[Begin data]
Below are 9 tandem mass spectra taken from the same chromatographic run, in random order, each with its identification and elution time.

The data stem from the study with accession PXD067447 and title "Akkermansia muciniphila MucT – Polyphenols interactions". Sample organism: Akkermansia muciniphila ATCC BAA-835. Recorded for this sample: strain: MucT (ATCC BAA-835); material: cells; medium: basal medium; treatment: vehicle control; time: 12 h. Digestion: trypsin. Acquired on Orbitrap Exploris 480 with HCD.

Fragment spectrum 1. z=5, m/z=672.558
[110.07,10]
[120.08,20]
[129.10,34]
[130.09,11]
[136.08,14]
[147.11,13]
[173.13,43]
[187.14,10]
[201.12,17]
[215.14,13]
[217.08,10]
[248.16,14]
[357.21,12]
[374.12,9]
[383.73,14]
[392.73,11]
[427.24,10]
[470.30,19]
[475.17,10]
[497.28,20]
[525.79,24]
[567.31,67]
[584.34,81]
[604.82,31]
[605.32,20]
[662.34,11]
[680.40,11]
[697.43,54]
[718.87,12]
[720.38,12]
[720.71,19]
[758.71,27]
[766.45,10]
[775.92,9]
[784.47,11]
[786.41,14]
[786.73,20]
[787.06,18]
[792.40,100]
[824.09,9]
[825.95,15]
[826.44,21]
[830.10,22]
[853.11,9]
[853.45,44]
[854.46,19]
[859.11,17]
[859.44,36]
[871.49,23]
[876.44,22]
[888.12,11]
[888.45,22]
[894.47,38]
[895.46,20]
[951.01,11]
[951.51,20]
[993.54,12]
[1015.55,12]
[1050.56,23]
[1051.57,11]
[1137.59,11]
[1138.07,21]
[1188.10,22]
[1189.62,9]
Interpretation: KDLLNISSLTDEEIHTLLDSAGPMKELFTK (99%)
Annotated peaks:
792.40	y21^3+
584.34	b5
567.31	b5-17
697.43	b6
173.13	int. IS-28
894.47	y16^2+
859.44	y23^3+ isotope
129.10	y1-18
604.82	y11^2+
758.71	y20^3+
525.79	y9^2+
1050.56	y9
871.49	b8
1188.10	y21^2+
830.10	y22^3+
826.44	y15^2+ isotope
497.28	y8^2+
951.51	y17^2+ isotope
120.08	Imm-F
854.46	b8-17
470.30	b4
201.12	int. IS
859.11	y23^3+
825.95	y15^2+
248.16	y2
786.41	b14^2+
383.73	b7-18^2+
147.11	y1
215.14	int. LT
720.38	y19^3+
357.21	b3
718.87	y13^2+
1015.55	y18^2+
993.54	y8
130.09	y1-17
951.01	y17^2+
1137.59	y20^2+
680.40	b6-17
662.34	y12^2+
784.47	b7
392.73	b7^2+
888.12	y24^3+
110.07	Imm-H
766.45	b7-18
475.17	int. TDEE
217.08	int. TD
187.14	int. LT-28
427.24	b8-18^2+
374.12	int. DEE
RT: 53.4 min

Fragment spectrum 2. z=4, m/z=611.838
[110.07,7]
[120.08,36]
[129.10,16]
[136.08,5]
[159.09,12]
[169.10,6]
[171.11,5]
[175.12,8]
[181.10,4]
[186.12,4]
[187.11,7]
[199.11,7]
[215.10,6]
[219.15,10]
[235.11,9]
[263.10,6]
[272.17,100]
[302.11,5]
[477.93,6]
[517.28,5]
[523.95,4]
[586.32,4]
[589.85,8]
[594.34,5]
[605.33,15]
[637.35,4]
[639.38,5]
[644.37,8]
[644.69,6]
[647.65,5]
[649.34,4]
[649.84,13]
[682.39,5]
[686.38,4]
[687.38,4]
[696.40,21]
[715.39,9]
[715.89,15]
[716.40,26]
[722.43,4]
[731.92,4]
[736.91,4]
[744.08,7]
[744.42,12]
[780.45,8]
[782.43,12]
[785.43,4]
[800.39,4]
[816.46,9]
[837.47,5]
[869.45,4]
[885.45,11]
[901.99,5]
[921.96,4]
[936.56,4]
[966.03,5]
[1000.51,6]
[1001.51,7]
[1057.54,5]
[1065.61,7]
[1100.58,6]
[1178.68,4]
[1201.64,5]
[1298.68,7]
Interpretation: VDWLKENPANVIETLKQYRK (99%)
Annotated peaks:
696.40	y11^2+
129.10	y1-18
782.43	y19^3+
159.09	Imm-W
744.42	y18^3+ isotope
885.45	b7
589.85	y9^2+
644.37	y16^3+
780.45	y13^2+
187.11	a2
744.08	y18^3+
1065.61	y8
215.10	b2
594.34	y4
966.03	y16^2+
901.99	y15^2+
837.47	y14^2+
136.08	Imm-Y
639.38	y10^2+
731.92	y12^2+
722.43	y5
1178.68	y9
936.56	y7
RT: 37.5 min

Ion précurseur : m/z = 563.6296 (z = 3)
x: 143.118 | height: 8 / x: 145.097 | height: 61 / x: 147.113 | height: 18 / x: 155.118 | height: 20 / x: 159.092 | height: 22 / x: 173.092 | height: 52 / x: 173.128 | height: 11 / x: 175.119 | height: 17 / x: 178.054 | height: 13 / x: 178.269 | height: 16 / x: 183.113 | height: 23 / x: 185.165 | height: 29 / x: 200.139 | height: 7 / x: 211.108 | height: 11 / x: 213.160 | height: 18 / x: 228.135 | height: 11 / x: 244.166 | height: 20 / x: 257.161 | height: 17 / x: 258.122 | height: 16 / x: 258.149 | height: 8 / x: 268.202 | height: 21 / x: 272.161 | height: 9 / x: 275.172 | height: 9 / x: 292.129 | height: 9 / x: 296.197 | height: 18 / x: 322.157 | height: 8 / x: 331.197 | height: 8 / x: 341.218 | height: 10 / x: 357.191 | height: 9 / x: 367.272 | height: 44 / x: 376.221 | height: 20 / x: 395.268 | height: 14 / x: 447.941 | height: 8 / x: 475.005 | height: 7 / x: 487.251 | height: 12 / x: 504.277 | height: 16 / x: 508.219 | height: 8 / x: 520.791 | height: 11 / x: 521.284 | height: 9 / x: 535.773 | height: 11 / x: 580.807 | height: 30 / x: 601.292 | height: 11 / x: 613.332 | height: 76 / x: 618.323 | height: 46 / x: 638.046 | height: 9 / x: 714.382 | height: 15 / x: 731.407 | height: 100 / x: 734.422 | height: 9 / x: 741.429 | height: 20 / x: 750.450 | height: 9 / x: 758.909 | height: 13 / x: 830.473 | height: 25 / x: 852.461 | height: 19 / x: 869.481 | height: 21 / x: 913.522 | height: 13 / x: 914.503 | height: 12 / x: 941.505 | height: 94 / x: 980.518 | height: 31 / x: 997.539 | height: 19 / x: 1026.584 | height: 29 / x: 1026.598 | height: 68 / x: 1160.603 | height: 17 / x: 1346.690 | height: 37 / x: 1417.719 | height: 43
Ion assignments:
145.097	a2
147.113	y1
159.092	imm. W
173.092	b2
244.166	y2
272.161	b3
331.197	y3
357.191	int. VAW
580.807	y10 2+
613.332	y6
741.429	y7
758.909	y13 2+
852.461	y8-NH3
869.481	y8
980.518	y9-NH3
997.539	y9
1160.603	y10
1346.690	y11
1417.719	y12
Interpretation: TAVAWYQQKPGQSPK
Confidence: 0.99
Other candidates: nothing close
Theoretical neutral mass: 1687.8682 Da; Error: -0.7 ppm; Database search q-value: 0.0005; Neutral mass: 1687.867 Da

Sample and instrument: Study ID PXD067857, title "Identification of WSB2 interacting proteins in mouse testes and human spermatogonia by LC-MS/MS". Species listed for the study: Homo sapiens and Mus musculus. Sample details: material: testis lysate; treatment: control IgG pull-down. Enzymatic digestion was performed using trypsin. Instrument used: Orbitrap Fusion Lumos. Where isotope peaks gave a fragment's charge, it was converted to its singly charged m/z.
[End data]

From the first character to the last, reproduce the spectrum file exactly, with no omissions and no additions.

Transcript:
Below are 9 tandem mass spectra taken from the same chromatographic run, in random order, each with its identification and elution time.

The data stem from the study with accession PXD067447 and title "Akkermansia muciniphila MucT – Polyphenols interactions". Sample organism: Akkermansia muciniphila ATCC BAA-835. Recorded for this sample: strain: MucT (ATCC BAA-835); material: cells; medium: basal medium; treatment: vehicle control; time: 12 h. Digestion: trypsin. Acquired on Orbitrap Exploris 480 with HCD.

Fragment spectrum 1. z=5, m/z=672.558
[110.07,10]
[120.08,20]
[129.10,34]
[130.09,11]
[136.08,14]
[147.11,13]
[173.13,43]
[187.14,10]
[201.12,17]
[215.14,13]
[217.08,10]
[248.16,14]
[357.21,12]
[374.12,9]
[383.73,14]
[392.73,11]
[427.24,10]
[470.30,19]
[475.17,10]
[497.28,20]
[525.79,24]
[567.31,67]
[584.34,81]
[604.82,31]
[605.32,20]
[662.34,11]
[680.40,11]
[697.43,54]
[718.87,12]
[720.38,12]
[720.71,19]
[758.71,27]
[766.45,10]
[775.92,9]
[784.47,11]
[786.41,14]
[786.73,20]
[787.06,18]
[792.40,100]
[824.09,9]
[825.95,15]
[826.44,21]
[830.10,22]
[853.11,9]
[853.45,44]
[854.46,19]
[859.11,17]
[859.44,36]
[871.49,23]
[876.44,22]
[888.12,11]
[888.45,22]
[894.47,38]
[895.46,20]
[951.01,11]
[951.51,20]
[993.54,12]
[1015.55,12]
[1050.56,23]
[1051.57,11]
[1137.59,11]
[1138.07,21]
[1188.10,22]
[1189.62,9]
Interpretation: KDLLNISSLTDEEIHTLLDSAGPMKELFTK (99%)
Annotated peaks:
792.40	y21^3+
584.34	b5
567.31	b5-17
697.43	b6
173.13	int. IS-28
894.47	y16^2+
859.44	y23^3+ isotope
129.10	y1-18
604.82	y11^2+
758.71	y20^3+
525.79	y9^2+
1050.56	y9
871.49	b8
1188.10	y21^2+
830.10	y22^3+
826.44	y15^2+ isotope
497.28	y8^2+
951.51	y17^2+ isotope
120.08	Imm-F
854.46	b8-17
470.30	b4
201.12	int. IS
859.11	y23^3+
825.95	y15^2+
248.16	y2
786.41	b14^2+
383.73	b7-18^2+
147.11	y1
215.14	int. LT
720.38	y19^3+
357.21	b3
718.87	y13^2+
1015.55	y18^2+
993.54	y8
130.09	y1-17
951.01	y17^2+
1137.59	y20^2+
680.40	b6-17
662.34	y12^2+
784.47	b7
392.73	b7^2+
888.12	y24^3+
110.07	Imm-H
766.45	b7-18
475.17	int. TDEE
217.08	int. TD
187.14	int. LT-28
427.24	b8-18^2+
374.12	int. DEE
RT: 53.4 min

Fragment spectrum 2. z=4, m/z=611.838
[110.07,7]
[120.08,36]
[129.10,16]
[136.08,5]
[159.09,12]
[169.10,6]
[171.11,5]
[175.12,8]
[181.10,4]
[186.12,4]
[187.11,7]
[199.11,7]
[215.10,6]
[219.15,10]
[235.11,9]
[263.10,6]
[272.17,100]
[302.11,5]
[477.93,6]
[517.28,5]
[523.95,4]
[586.32,4]
[589.85,8]
[594.34,5]
[605.33,15]
[637.35,4]
[639.38,5]
[644.37,8]
[644.69,6]
[647.65,5]
[649.34,4]
[649.84,13]
[682.39,5]
[686.38,4]
[687.38,4]
[696.40,21]
[715.39,9]
[715.89,15]
[716.40,26]
[722.43,4]
[731.92,4]
[736.91,4]
[744.08,7]
[744.42,12]
[780.45,8]
[782.43,12]
[785.43,4]
[800.39,4]
[816.46,9]
[837.47,5]
[869.45,4]
[885.45,11]
[901.99,5]
[921.96,4]
[936.56,4]
[966.03,5]
[1000.51,6]
[1001.51,7]
[1057.54,5]
[1065.61,7]
[1100.58,6]
[1178.68,4]
[1201.64,5]
[1298.68,7]
Interpretation: VDWLKENPANVIETLKQYRK (99%)
Annotated peaks:
696.40	y11^2+
129.10	y1-18
782.43	y19^3+
159.09	Imm-W
744.42	y18^3+ isotope
885.45	b7
589.85	y9^2+
644.37	y16^3+
780.45	y13^2+
187.11	a2
744.08	y18^3+
1065.61	y8
215.10	b2
594.34	y4
966.03	y16^2+
901.99	y15^2+
837.47	y14^2+
136.08	Imm-Y
639.38	y10^2+
731.92	y12^2+
722.43	y5
1178.68	y9
936.56	y7
RT: 37.5 min

Ion précurseur : m/z = 563.6296 (z = 3)
x: 143.118 | height: 8 / x: 145.097 | height: 61 / x: 147.113 | height: 18 / x: 155.118 | height: 20 / x: 159.092 | height: 22 / x: 173.092 | height: 52 / x: 173.128 | height: 11 / x: 175.119 | height: 17 / x: 178.054 | height: 13 / x: 178.269 | height: 16 / x: 183.113 | height: 23 / x: 185.165 | height: 29 / x: 200.139 | height: 7 / x: 211.108 | height: 11 / x: 213.160 | height: 18 / x: 228.135 | height: 11 / x: 244.166 | height: 20 / x: 257.161 | height: 17 / x: 258.122 | height: 16 / x: 258.149 | height: 8 / x: 268.202 | height: 21 / x: 272.161 | height: 9 / x: 275.172 | height: 9 / x: 292.129 | height: 9 / x: 296.197 | height: 18 / x: 322.157 | height: 8 / x: 331.197 | height: 8 / x: 341.218 | height: 10 / x: 357.191 | height: 9 / x: 367.272 | height: 44 / x: 376.221 | height: 20 / x: 395.268 | height: 14 / x: 447.941 | height: 8 / x: 475.005 | height: 7 / x: 487.251 | height: 12 / x: 504.277 | height: 16 / x: 508.219 | height: 8 / x: 520.791 | height: 11 / x: 521.284 | height: 9 / x: 535.773 | height: 11 / x: 580.807 | height: 30 / x: 601.292 | height: 11 / x: 613.332 | height: 76 / x: 618.323 | height: 46 / x: 638.046 | height: 9 / x: 714.382 | height: 15 / x: 731.407 | height: 100 / x: 734.422 | height: 9 / x: 741.429 | height: 20 / x: 750.450 | height: 9 / x: 758.909 | height: 13 / x: 830.473 | height: 25 / x: 852.461 | height: 19 / x: 869.481 | height: 21 / x: 913.522 | height: 13 / x: 914.503 | height: 12 / x: 941.505 | height: 94 / x: 980.518 | height: 31 / x: 997.539 | height: 19 / x: 1026.584 | height: 29 / x: 1026.598 | height: 68 / x: 1160.603 | height: 17 / x: 1346.690 | height: 37 / x: 1417.719 | height: 43
Ion assignments:
145.097	a2
147.113	y1
159.092	imm. W
173.092	b2
244.166	y2
272.161	b3
331.197	y3
357.191	int. VAW
580.807	y10 2+
613.332	y6
741.429	y7
758.909	y13 2+
852.461	y8-NH3
869.481	y8
980.518	y9-NH3
997.539	y9
1160.603	y10
1346.690	y11
1417.719	y12
Interpretation: TAVAWYQQKPGQSPK
Confidence: 0.99
Other candidates: nothing close
Theoretical neutral mass: 1687.8682 Da; Error: -0.7 ppm; Database search q-value: 0.0005; Neutral mass: 1687.867 Da

Sample and instrument: Study ID PXD067857, title "Identification of WSB2 interacting proteins in mouse testes and human spermatogonia by LC-MS/MS". Species listed for the study: Homo sapiens and Mus musculus. Sample details: material: testis lysate; treatment: control IgG pull-down. Enzymatic digestion was performed using trypsin. Instrument used: Orbitrap Fusion Lumos. Where isotope peaks gave a fragment's charge, it was converted to its singly charged m/z.